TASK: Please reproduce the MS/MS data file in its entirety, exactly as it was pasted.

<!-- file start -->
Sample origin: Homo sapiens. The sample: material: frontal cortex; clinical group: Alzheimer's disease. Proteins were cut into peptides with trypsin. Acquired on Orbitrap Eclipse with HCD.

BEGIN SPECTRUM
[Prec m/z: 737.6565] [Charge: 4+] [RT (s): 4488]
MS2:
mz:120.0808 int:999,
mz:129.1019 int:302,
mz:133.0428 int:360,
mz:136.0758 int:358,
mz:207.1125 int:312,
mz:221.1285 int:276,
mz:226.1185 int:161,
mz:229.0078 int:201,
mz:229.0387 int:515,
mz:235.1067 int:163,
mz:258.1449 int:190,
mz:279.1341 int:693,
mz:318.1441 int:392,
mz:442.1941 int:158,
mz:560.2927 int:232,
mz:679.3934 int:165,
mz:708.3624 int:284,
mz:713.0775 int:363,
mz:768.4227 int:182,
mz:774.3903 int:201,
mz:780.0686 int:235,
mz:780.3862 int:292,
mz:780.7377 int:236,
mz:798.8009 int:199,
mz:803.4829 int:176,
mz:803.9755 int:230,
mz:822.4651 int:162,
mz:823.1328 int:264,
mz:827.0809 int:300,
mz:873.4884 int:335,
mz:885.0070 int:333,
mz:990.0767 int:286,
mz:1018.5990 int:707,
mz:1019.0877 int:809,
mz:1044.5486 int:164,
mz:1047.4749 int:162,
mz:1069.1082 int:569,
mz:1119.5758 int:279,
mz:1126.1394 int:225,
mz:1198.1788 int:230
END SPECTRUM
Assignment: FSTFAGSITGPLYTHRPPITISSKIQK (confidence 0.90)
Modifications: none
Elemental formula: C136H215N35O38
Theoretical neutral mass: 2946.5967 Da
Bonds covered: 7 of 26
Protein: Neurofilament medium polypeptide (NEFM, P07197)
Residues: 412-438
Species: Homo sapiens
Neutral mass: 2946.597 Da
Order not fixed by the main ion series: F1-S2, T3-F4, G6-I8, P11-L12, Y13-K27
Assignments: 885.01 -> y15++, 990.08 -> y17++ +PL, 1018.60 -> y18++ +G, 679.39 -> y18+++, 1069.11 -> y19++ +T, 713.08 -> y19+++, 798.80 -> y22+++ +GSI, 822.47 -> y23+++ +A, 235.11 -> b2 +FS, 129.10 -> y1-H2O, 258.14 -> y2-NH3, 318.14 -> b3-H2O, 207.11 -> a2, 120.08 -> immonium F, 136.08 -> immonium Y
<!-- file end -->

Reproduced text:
Sample origin: Homo sapiens. The sample: material: frontal cortex; clinical group: Alzheimer's disease. Proteins were cut into peptides with trypsin. Acquired on Orbitrap Eclipse with HCD.

BEGIN SPECTRUM
[Prec m/z: 737.6565] [Charge: 4+] [RT (s): 4488]
MS2:
mz:120.0808 int:999,
mz:129.1019 int:302,
mz:133.0428 int:360,
mz:136.0758 int:358,
mz:207.1125 int:312,
mz:221.1285 int:276,
mz:226.1185 int:161,
mz:229.0078 int:201,
mz:229.0387 int:515,
mz:235.1067 int:163,
mz:258.1449 int:190,
mz:279.1341 int:693,
mz:318.1441 int:392,
mz:442.1941 int:158,
mz:560.2927 int:232,
mz:679.3934 int:165,
mz:708.3624 int:284,
mz:713.0775 int:363,
mz:768.4227 int:182,
mz:774.3903 int:201,
mz:780.0686 int:235,
mz:780.3862 int:292,
mz:780.7377 int:236,
mz:798.8009 int:199,
mz:803.4829 int:176,
mz:803.9755 int:230,
mz:822.4651 int:162,
mz:823.1328 int:264,
mz:827.0809 int:300,
mz:873.4884 int:335,
mz:885.0070 int:333,
mz:990.0767 int:286,
mz:1018.5990 int:707,
mz:1019.0877 int:809,
mz:1044.5486 int:164,
mz:1047.4749 int:162,
mz:1069.1082 int:569,
mz:1119.5758 int:279,
mz:1126.1394 int:225,
mz:1198.1788 int:230
END SPECTRUM
Assignment: FSTFAGSITGPLYTHRPPITISSKIQK (confidence 0.90)
Modifications: none
Elemental formula: C136H215N35O38
Theoretical neutral mass: 2946.5967 Da
Bonds covered: 7 of 26
Protein: Neurofilament medium polypeptide (NEFM, P07197)
Residues: 412-438
Species: Homo sapiens
Neutral mass: 2946.597 Da
Order not fixed by the main ion series: F1-S2, T3-F4, G6-I8, P11-L12, Y13-K27
Assignments: 885.01 -> y15++, 990.08 -> y17++ +PL, 1018.60 -> y18++ +G, 679.39 -> y18+++, 1069.11 -> y19++ +T, 713.08 -> y19+++, 798.80 -> y22+++ +GSI, 822.47 -> y23+++ +A, 235.11 -> b2 +FS, 129.10 -> y1-H2O, 258.14 -> y2-NH3, 318.14 -> b3-H2O, 207.11 -> a2, 120.08 -> immonium F, 136.08 -> immonium Y